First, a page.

(1) Coagulation Service and (2) Department of Epidemiology, Scientific Institute H S. Raffaele, Milano, Italy. (3) Immuno AG, Vienna, Austria. (4) List of participants (in alphabetical order): J. Amiral, Gennevilliers, France; H. Beeser, Freiburg LB., Germany; P. J. Braun, Durham, NC; P. C. Comp, Oklahoma City, OK; A. D'Angelo, Milano, Italy; F. Datii, Marburg, Germany; A. Duncan, Atlanta, GA; A. Girolami, Padova, Italy; F. Keller, Wdrzburg, Germany; H. Lang, Vienna, Austria; M. M. Miiller, Vienna, Austria; H. Pelzer, Miami, FL; P. Sic, Toulouse, France; D. A. Triplett, Muncie, IN; J. W. J. van Wersch, Heerlen, The Netherlands. (5) Nonstandard abbreviations: PT, prothrombin time; MN PT, mean normal prothrombin time; FNPP, fresh normal plasma pool; INR, International Normalized Ratio.

* Author for correspondence. Servizio di Coagulazione, Istituto Scientifico H S. Raffaele, Via Olgettina 60, 20132 Milano Italy. Fax 39-2-26432640.
Table 1. Reagents and endpoint detectors evaluated in the collaborative
study.

Lab Thromboplastin reagent Clot detection method

 1 Neoplastin (Stago) Plain ST4 (Stago)
 Neoplastin C (Stago) Plain Manual
 2 Thromboplastin IS Plain Schnitger Grob (Amelung)
 (Dade)
 OBT 79 (IRP) Combined Manual
 3 Simplastin L (Organon Plain MDA 180 (Organon Teknika)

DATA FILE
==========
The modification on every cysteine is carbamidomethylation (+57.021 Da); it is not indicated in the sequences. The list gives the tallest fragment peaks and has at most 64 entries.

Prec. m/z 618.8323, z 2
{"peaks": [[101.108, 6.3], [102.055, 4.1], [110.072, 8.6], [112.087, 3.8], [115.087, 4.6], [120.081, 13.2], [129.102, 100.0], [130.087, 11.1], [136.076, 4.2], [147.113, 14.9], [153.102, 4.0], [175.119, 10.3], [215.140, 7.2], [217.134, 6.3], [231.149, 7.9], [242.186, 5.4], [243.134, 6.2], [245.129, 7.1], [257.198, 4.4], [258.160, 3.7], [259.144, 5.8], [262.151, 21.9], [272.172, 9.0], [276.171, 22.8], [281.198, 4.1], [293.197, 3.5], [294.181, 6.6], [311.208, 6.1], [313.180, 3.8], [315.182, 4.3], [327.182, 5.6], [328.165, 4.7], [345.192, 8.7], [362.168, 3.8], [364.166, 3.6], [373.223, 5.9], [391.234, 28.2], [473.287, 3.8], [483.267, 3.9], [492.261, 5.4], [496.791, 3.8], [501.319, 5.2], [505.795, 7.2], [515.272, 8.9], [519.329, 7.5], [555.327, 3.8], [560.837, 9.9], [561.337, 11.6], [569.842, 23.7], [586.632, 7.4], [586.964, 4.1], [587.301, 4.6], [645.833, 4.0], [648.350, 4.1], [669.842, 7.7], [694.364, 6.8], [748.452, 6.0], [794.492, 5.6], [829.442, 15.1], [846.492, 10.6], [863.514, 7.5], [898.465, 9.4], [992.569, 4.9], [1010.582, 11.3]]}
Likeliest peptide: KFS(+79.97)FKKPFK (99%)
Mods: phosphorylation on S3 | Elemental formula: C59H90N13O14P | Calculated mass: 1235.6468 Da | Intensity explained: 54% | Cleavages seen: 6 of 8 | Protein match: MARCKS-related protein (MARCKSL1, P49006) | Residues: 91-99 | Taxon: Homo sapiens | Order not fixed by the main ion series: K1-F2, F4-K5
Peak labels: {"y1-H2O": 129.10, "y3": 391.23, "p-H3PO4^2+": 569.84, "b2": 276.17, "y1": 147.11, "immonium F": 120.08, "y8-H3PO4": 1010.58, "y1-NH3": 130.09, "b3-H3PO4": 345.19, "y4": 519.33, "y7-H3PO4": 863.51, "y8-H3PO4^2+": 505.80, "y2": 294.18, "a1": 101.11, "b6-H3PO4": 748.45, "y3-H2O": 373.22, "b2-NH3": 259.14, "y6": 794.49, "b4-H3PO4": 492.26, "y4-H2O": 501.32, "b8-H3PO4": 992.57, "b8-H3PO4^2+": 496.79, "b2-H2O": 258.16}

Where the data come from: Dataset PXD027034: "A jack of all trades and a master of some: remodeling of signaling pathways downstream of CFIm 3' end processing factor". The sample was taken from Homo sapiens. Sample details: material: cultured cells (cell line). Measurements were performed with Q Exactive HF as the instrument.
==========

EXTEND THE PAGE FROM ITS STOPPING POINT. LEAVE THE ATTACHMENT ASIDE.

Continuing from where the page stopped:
Teknika)
 Simplastin Excel Plain Coag-mate X2 (Organon
 (Organon Teknika) Teknika)
 4 Simplastin Excel Fibrometer (Becton
 Dickinson)
 Thromboplastin IS ACL 300 (Instrumentation
 Laboratory)
 5 Recombiplastin (Ortho) Recombinant ACL 3000 (Instrumentation
 Laboratory)
 Innovin (Dade) Recombinant Electra 1000C (MLA)
 6 Chromoquick (Behring) Plain Chromotimer (Behring)
 Thromborel S (Behring) Plain Schnitger Grob
 KC 10 (40) (Amelung)
 Fibrintimer A (Behring)
 7 Thromborel S Fibrintimer A
 Immunoplastin HIS Plain KC 10
 (Immuno)
 8 Immunoplastin HIS Schnitger Grob
 Thrombotest (Nyegaard) Combined Thrombotrack 4 (Behnk)
 9 Normotest (Nyegaard) Combined CA 5000 (Sysmex)
 Thrombotest KC 10
10 Innovin Electra 900 (MLA)
 Thromboplastin IS Fibrometer
11 Neoplastin STA (Stago)
 Thromborel S KC 10
12 Thromboplastin C Plus Plain Electra 900C (MLA)
 (Dade)
 Simplastin Excel STA
13 Chromoquick Chromotimer
 Thromborel S Schnitger Grob
14 Thromborel S Clot-timer (Mechrolab)
 Recombiplastin Electro-mechanic
15 IL-PT reagent (Instru- Plain ST4
 mentation Laboratory)
 Thromboplastin D Plain ACL 3000 Plus (Instrumen-
 (Pacific Hemostasis) tation Laboratory)

Table 2. Within-day, between-day, and total variation in the PT of
the normal plasma samples, FNPPs obtained from the same individuals,
and plasma R82A.

 CV, %, median (and range) (a)

 n Within-day Between-day Total

Normal 60 4.89 (2.08-8.31) 1.24 (0.00-6.33) 5.27 (2.05-8.64)
plasma
samples

FNPPs 15 1.47 (0.53-7.06) 2.13 (0.38-9.24) 2.83 (1.05-10.77)

R82A 15 1.65 (0.33-6.57) 1.23 (0.00-8.54) 2.16 (0.81-8.94)